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By Grand Central Station I Sat Down and Wept.

This is one of the most extraordinary novels ever written. It's a torch song of a book, an operatic lament written in an intense, overwrought style that is by turns biblical, poetic, and impertinent. The story is simple: a young woman falls obsessively in love with a married man, enjoys some blissful moments of illicit sex with him, and is left to bear their children. But the plot is hard to follow, for the text is hardly what you'd call "composed"; instead, its lipstick is smeared, its hair a mess, its mascara running as the nameless narrator rhapsodizes over love's joys and desolations. The novel lacks decorum, is shameless in its excesses, and resembles those madwoman scenes in Elizabethan drama where disorderly prose breaks through the orderly boundaries of verse. The story doesn't flow, it hemorrhages. (All this is praise, not censure.) The effect is overwhelming, emotionally draining, the greatest love story ever written if you define love as naked yearning so powerful and lawless that it resembles demonic possession.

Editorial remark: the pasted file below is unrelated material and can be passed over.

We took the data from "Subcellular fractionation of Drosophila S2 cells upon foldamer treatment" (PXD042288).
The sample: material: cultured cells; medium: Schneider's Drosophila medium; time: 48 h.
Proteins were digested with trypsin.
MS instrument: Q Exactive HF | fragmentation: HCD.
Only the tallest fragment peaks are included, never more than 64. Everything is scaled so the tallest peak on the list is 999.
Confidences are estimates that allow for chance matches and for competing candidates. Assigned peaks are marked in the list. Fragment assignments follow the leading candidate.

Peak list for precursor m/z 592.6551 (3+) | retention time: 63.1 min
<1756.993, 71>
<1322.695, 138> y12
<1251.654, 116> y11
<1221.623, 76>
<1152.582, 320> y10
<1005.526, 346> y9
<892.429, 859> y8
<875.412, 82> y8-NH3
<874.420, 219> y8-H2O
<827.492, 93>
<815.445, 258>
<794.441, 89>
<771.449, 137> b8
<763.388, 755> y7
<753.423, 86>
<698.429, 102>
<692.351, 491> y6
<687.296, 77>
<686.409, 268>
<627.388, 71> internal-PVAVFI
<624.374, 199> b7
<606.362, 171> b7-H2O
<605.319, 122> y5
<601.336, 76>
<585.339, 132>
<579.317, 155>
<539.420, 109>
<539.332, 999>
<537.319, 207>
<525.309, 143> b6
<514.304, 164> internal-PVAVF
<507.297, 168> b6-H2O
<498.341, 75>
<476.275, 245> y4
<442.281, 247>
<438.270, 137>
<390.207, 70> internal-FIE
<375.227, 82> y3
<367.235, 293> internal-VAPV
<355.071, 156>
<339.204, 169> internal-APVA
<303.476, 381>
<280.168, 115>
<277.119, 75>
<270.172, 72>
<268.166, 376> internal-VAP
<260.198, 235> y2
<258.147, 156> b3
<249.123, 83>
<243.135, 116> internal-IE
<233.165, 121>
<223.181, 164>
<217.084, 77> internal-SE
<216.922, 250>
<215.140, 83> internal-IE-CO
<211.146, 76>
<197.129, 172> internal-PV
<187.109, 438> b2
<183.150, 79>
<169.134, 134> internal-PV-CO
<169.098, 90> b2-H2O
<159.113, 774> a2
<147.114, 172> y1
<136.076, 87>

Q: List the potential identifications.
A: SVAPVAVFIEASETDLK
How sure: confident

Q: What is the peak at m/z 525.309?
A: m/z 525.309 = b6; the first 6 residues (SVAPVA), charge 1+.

First published in 1945, this new edition adds The Assumption of the Rogues & Rascals (1978), a kind of sequel, along with an astute introduction by Brigid Brophy. She finds parallels between Smart's poetic style and Jean Genet's; one might also be reminded of Djuna Barnes, Anais Nin, Marguerite Young, even Edward Dahlberg. But no one compares to this daring maenad of a writer. Elizabeth Smart died in 1986.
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Author:Moore, Steven
Publication:The Review of Contemporary Fiction
Article Type:Book Review
Date:Jun 22, 1993
Words:238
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